A few years ago, Facebook acquired a VPN app from security software company called Onavo. The app, Onavo Protect, has been sitting there, not doing a whole lot. But now Facebook is on a more concerted push to make Onavo part of your Facebook experience.
If you launch the Facebook app on your smartphone, pop into the settings and scroll down the "Explore "section (you might need to tap on a "Show more" option) you'll find a link to something called Protect. This leads you to an App Store link for Onavo Protect. But it's not just about protecting your data.
As well as doing all the usual stuff you expect from a VPN, like protecting data communications with encryption, Onavo is being used by Facebook to "collect your mobile data traffic". And while the initial excuse for this is to optimise the VPN service, the company also says it'll be using the information to "improve Facebook products".
Facebook already captures a massive amount of data about what we like, where we go, who we're with and how we feel. Adding network traffic will give them incredibly rich data about how we use our devices outside Facebook.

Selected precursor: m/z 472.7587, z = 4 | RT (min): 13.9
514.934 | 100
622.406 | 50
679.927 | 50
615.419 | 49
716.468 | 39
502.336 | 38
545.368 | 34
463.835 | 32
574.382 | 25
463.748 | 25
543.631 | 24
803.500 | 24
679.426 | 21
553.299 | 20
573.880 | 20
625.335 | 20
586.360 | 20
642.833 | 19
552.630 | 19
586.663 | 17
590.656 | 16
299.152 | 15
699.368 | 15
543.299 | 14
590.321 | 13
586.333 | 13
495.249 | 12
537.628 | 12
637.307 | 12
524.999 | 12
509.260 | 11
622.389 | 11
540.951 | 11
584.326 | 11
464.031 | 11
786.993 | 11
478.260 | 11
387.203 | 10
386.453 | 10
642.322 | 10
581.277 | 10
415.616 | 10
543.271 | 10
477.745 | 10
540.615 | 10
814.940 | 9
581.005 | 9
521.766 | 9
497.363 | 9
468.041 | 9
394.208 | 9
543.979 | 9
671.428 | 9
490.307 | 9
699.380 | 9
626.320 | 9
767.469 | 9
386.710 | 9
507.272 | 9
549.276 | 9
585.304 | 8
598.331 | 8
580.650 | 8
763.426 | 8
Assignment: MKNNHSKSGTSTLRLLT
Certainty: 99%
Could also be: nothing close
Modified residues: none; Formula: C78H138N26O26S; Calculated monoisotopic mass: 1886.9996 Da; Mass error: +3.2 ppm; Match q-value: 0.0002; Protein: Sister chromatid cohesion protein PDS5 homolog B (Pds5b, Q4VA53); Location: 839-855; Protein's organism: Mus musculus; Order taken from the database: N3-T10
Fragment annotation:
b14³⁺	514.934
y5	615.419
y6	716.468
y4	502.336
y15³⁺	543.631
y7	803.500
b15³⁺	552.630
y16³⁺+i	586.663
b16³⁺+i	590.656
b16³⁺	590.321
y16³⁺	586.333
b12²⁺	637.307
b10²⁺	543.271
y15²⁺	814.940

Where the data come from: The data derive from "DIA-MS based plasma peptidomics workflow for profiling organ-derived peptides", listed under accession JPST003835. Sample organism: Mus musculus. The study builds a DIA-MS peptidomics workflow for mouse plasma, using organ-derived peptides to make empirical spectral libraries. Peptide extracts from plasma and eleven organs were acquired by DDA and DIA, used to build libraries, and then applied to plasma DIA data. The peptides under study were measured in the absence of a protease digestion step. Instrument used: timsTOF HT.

I'm calling it. This is spyware.
While the Australian metadata retention laws might be seen as a massive over-reach by government, I wonder how many people will just install this and provide a commercial company that has little interest in anything that isn't profitable with a far richer picture of what we do than any government scheme.
And, who's to say the data Facebook collects will not be subpoenaed or requested by law enforcement? Imagine what someone could learn by putting together all your mobile data use - not just metadata about a limited range of activities.
In short, no business on Earth needs this much information about you.
We last updated our list of best VPN providers in 2014, but a lot has changed since then. With Netflix blocking VPNs and privacy becoming more of a concern than ever, the parameters of a good VPN for Aussie users have shifted. Some popular choices have fallen out of favour of late, so we've had a look at what VPN users in Australia are recommending now and for the year ahead.